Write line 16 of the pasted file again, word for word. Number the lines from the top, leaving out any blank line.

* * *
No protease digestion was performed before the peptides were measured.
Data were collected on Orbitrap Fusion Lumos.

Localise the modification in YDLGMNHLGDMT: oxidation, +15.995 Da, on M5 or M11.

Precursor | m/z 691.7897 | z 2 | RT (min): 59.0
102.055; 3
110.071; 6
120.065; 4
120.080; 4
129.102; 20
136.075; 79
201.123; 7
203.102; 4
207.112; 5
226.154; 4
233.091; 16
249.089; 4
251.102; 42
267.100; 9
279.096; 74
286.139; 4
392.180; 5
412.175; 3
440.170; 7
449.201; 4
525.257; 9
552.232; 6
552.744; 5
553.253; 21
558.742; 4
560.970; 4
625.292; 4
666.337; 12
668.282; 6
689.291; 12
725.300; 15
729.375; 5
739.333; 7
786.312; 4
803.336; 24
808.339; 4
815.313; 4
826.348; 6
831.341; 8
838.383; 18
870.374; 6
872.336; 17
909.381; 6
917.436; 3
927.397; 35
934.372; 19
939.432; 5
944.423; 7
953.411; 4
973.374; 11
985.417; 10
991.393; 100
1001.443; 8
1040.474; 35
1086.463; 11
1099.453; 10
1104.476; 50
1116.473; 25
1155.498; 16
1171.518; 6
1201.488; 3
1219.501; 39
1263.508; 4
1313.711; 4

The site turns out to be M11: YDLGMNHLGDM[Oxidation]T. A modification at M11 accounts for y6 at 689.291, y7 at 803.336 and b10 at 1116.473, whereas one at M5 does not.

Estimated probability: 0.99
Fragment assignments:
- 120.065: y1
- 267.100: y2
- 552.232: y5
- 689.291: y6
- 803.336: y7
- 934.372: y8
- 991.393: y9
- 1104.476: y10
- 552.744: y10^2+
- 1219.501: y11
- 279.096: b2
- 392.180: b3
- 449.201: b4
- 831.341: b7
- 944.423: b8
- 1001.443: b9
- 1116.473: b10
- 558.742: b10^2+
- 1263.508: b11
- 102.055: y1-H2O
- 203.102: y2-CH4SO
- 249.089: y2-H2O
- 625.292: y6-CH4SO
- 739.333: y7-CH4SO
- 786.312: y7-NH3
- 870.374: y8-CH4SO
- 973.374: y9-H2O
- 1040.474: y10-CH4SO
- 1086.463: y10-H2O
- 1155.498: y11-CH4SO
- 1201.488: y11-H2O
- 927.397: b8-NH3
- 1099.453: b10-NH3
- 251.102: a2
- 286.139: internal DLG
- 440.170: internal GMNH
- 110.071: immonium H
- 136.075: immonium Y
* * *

249.089; 4